When it comes to changing oil in a Class C Motorhome, you are faced with a unique situation that deserves a bit of discussion. This page is not going to get into the specifics on how to change your oil... we are going to discuss just how often should you change your oil.
Frequency Schedule Can Be Confusing
On average, most Class C Motorhome owners only put around 5 to 6 thousand miles per year on their rigs. Therefore, you can find yourself changing oil four times a year and only driving 6,000 miles. Should we be doing this, or is there a way to decrease our oil change frequency cycles?
considered safe for at least 6000 miles.
Most vehicles are driven daily, or at least weekly. Motorhomes, it seems, are parked for long periods of time. This is why, for example, there is an issue with premature rotting in RV tires.
So, it appears that if you are using the best natural petroleum product available; this will dictate that you to change this, "best motor oil" every 3 months. Are you, therefore,kind of spinning your wheels... no pun intended!
We know you will have to change your oil on a scheduled basis. The big question is, what schedule are we to use? Should we become involved with all of the research required to achieve an extended oil change cycle?
traditional, less refined oil.
Well, changing oil is not my most favorite thing to do, so for the last couple of years, I've begun using synthetic products when I change my oil. The synthetics simply will not degrade as fast as your natural oils. This is due, in large part, to the uniform molecular structure that makes up this oil.
The size of the molecules matter because of the effect that heat generated by the engine will have on oil. Let's go into this heat issue and see how it relates to having a better performing lubricant in your Class C Motorhomes.
more stable oil viscosity.
What do I mean when I say "more stable oil viscosity"? Well, this is going to take a bit of explaining. Just bear with me a bit. The enemy of oil is heat! So, it's not surprising to find out that heat is the biggest reason for changing oil.
How does heat affect lubrication? Well, let's look at the size of the molecules that make up natural oil. When you break it down, you will find that it contains various sized molecules. That is just the way nature makes it.
When your oil is fresh, this is no big deal, but natural oil has a low flash point... usually between 350 to 440 degrees Fahrenheit. When this flash point is reached, the smaller, or lighter molecules start to burn off.
Over time, this leaves a thick sludge-like material. This is a breakdown of the oil properties and it changes the composition of the oil. This alteration occurs every time you fire up the engine.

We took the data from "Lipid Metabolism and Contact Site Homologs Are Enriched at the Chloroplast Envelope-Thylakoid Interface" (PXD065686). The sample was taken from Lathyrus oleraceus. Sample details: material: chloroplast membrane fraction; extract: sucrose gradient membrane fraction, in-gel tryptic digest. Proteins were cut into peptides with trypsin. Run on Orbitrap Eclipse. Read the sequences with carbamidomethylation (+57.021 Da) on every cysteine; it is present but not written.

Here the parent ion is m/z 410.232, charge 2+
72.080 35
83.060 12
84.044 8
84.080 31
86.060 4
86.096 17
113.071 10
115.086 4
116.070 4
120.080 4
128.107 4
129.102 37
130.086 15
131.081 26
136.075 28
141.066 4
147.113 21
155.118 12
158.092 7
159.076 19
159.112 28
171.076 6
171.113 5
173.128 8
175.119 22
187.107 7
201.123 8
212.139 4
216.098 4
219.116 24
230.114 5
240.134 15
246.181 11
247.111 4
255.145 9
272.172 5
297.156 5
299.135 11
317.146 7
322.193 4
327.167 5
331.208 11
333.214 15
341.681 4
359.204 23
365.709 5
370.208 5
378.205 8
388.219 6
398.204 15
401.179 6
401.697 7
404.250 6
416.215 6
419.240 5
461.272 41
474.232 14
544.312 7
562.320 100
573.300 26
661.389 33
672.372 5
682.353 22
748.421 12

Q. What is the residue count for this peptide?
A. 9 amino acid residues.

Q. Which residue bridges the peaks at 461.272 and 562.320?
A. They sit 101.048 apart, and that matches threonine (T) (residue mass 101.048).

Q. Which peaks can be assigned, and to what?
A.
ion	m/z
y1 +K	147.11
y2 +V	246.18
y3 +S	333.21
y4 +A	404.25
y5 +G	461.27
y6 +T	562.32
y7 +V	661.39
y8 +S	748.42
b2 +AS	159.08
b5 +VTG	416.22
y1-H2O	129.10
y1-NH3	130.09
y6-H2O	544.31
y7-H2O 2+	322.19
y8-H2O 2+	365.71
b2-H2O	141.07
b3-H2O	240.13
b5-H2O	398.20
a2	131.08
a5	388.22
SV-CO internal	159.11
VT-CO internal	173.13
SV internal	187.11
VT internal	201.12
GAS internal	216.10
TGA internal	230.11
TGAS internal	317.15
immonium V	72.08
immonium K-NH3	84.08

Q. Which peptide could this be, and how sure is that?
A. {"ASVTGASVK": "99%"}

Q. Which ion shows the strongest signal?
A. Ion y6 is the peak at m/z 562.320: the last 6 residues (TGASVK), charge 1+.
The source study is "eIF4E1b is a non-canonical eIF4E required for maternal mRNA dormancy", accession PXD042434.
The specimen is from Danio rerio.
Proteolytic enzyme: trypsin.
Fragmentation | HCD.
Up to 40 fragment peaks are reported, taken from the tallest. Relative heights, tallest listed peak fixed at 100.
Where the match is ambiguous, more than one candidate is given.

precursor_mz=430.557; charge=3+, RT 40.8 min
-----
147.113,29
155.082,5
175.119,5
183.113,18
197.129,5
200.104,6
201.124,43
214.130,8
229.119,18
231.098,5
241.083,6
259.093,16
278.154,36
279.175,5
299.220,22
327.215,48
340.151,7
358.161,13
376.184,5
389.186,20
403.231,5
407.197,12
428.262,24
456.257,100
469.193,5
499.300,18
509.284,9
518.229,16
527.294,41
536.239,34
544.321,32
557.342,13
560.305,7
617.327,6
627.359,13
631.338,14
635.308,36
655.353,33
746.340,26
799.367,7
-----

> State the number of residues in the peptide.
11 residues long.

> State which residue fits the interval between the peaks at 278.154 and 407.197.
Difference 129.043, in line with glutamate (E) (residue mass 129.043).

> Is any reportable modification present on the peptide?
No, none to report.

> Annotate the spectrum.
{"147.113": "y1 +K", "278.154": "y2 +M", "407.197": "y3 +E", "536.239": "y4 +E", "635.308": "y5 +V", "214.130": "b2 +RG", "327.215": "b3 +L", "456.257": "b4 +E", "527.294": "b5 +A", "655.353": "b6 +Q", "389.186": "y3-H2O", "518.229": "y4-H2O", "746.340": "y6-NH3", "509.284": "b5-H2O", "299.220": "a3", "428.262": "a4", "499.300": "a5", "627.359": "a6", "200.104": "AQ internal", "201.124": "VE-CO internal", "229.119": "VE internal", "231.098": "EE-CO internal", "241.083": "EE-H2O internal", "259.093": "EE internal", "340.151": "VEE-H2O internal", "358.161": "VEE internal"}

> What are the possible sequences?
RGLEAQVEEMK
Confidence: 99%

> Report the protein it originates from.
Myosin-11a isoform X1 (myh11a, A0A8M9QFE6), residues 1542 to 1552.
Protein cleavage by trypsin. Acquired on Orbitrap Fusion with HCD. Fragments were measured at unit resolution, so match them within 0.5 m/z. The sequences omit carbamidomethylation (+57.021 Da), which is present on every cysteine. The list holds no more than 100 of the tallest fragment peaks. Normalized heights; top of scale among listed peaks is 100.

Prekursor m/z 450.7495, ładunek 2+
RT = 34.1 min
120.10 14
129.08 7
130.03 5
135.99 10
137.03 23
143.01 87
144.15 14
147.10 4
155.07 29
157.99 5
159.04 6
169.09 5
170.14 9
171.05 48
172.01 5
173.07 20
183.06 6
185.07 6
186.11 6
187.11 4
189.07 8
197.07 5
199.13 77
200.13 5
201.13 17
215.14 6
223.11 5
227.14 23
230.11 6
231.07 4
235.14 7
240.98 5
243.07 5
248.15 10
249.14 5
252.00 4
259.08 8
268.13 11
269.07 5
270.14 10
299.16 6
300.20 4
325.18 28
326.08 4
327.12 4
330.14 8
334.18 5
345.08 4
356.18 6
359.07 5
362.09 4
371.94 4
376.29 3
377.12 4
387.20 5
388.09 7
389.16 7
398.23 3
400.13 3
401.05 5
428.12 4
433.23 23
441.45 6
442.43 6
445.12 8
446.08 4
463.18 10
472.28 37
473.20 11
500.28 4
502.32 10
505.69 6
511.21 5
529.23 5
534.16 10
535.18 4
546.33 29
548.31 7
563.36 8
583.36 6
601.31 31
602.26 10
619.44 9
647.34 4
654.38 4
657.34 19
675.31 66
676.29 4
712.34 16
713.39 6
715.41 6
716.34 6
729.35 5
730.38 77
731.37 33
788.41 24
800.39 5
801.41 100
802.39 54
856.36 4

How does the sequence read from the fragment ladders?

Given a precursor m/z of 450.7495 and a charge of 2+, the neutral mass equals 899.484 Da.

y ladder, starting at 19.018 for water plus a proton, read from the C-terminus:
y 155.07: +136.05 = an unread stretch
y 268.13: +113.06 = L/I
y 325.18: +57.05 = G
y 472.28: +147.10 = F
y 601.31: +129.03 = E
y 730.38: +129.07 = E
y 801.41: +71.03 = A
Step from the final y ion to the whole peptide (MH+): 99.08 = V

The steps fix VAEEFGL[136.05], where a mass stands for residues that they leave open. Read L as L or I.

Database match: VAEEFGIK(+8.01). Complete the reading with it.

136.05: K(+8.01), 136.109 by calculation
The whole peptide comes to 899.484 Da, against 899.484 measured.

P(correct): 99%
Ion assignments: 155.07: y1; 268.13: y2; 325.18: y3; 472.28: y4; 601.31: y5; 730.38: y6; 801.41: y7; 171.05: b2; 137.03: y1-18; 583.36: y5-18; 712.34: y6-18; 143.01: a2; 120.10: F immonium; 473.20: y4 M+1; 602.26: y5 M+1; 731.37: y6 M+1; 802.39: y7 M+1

and acid issues that can degrade your oil.
Sludge will not lubricate well, and it also holds the heat which causes more of the smaller molecules to burn off. Therefore, you have premature engine wear due to a decreased lubrication capacity and overheating of specific locations surrounded by sludge. With traditional oils, the only way to prevent this is to lessen the time duration between your drain interval cycle.
however, have been modified to only contain uniformed sized molecules. The flash point temperature range for synthetic oil is between 450 and 500 degrees Fahrenheit.
You Achieve Extended Oil Changes
Just be aware that unless you put a good aftermarket oil and air filtration system on your rig, you will not get that type of mileage out of your synthetic oil. In fact, you should still change your oil between 3,000 and 5,000 miles or so.
Most of our modern engines produce large amounts of heat in relation to the size of the motors. Class C Motorhomes still mostly use big block V8's and v10's, and the engineers are getting maximum horsepower from these units. So it is very important to get the best lubrication as possible.
I've been using Mobil 1 for the last couple of years and I find that I usually change the oil twice a year. I do not worry about anything except dirt. I'm still using Original Equipment Manufacturer (OEM) parts; therefore, I have to get rid of this accumulated dirt. I do this through oil changes.
I could probably get away with changing the oil once a year, but I'm just too old school to be comfortable with that idea. I'm thinking that before I would consider that length of time between changing the oil, I would be having the oil analyzed. Changing the oil in my Class C Motorhome only once a year would make me very nervous with the filtration system I'm using now.
However, I'm thinking that when I upgrade my Class C Motorhome with a newer model, I will definitely go ahead and install a good aftermarket filtering system. At that time, you can believe that I will be changing oil a lot less often!
Since most of us typically let our rigs set for periods of time, synthetic oils appear to be a good match for our unique RV lifestyle.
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